Commedia dell’arte Conventions
Commedia dell’arte, a form of rehearsed improvised comedy, is a popular component of drama education programs at high schools and universities partly because it has clear acting techniques, simple staging and hilarious plot lines.
– Commedia dell’arte English translation: comedy of the artists (or professionals).
– Pronunciation: co-MAY-dee-ah del AR-tay.
– Formal performances began in Italy in the mid-1500s, soon spreading to France and Spain (where they were very popular) and other parts of Europe.
– Eventually died out about two hundred years later in the mid-1700s.
– Most popular period was 1550 to 1650.
– Some scholars argue the Commedia can be traced back to the Atellan farces of Roman times.
– Most notable for its mix of masked and unmasked characters, plus the fact that women were acting on the Commedia stage well before they were allowed to act in England (Charles II, Restoration, 1660).
With few exceptions, all characters of the Commedia dell’arte belonged to one of three categories: masters, lovers, and servants.
– Masters: adults, landowners, merchants, businessmen etc.
– Most popular masters were Pantalone, Dottore, Capitano.
– Lovers: young attractive ladies, handsome effeminate men.
– Servants (zanni, pl.): typically young, most often male, witty (sometimes stupid), physical.
– Most popular and recognisable servant was Arlecchino (Harlequin).
All characters were:
– “stock” qualities (conventional, repeated, anticipated, unchanged)
– Commedia characters did not develop or learn from previous mistakes.
– All Commedia characters are referred to as “masks”, meaning “character type”, which includes the actual mask (if worn).
– As a general rule, characters who were lovers were unmasked.
– Even unmasked characters were referred to as “masks”.
– Male master and servant characters were masked.
Plot and Structure
– Scripts consisted only of scene descriptions, known as scenarios.
– Dialogue, while rehearsed, was improvised and could differ from one performance to another.
– Plots were often risque and bawdy.
– About 800 Commedia scenarios survive today.
– Initially, performances occurred outdoors: in the streets, at marketplaces and at fairs.
– Performances moved indoors when public theatres began to be built in 1700
– Often very fast dialogue.
– Physical comedy (precursor to modern physical theatre style).
– Adequate projection is essential, due to outdoor performances and surrounding noise.
– Comedic qualities such as singing, dancing, acrobatics, tumbling etc.
– Slapstick is an essential ingredient, particularly for servant characters.
– Exaggerated gestures, arm and leg movements.
– Fast-paced action.
– Exemplary comic timing.
– Many individual characters have specific acting techniques unique to their character.
– Normally consisted of twelve performers.
– Run by themselves, with a head actor/company manager (Capocomico)
– Actors were full-time professionals.
– Actors normally played the same Commedia character for their entire career.
– Most prominent was the Gelosi troupe (1570-1604).
Commedia dell’arte Character Names
Commedia dell’arte Characters Gallery
Brockett, Oscar, The Essential Theatre.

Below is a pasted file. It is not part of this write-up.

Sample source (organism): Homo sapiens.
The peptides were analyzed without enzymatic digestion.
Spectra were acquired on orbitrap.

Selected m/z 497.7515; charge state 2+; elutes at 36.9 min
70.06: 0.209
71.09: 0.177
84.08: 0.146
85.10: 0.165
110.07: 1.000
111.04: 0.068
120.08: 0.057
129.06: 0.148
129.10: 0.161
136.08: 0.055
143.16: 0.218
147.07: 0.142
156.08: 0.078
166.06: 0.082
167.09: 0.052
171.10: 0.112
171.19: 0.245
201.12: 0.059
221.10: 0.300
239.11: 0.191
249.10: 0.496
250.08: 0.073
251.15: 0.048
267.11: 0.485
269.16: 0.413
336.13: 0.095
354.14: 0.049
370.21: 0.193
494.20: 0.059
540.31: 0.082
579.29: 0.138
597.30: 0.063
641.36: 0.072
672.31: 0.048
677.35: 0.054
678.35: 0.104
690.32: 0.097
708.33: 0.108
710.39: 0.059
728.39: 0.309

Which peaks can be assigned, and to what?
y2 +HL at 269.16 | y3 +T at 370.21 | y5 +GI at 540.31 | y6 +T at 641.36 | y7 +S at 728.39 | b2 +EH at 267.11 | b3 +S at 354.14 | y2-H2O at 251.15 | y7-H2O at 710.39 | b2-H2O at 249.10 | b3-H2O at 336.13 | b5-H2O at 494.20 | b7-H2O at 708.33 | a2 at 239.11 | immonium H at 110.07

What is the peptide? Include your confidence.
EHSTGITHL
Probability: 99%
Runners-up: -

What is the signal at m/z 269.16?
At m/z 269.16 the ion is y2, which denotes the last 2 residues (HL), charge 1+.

Brockett, Oscar, The History of the Theatre.
Brockett, Oscar, The Theatre: An Introduction.
Crawford, Jerry, Acting: in Person and In Style.
Rudlin, John., Commedia dell’Arte: An Actor’s Handbook.
The 3 knocks means that it is the end of the act and there will be an intermision while the characters rest for the next scene.
What do the 3 knocks before performance mean?
I think this website is really good due to year 10 drama is hard and seeming ive got one year till my GCSE and I really think this website is really good and clever to use, but I think this website would be really good for all subjects but different titles, really good for drama, since I have started drama it has helped loads!
– Pronunciation: co-MAY-dee-ah del AR-tay.
Actually, it’s Italian, so it would be Com-MEH-dee-a del-LAHRT-eh. The way you said it is the way someone ignorant of the pronounciation would attempt to pronounce it.
Ps: I’ve trained in it when I was fourteen and live in a town with a lot of Italians and am half it myself.
Have a nice day! 🙂
Does this decsribe the time of Othello
Really good type of drama cuz
I’m currently writing my final paper for Development of Drama I class at Wayne State University in Detroit, and this article has covered nearly everything that My professor lectured about in class. Well done article, the only thing I would add is the distinctions between characters. There is Pantalone, Harlequin, Columbina, Datore, Capiotano, Zanni and others that transfer between plays, even as their names change.
Hello–is there access to any video or websites that offer students the commedia character movement for study? Some of my students have to submit a demonstration and I am not trained in this art form.
Thank you for all you do!
Cindy, Commedia dell’arte websites with useful educational information tend to be those belonging to specialist troupes and are few and far between. Try Google for this. Otherwise this post has a bunch of useful short videos on Commedia in practice, including movement. If you are willing to spend a bit of money, then try Art Films and their Commedia DVDs. Alternatively, try Commedia movement videos on YouTube.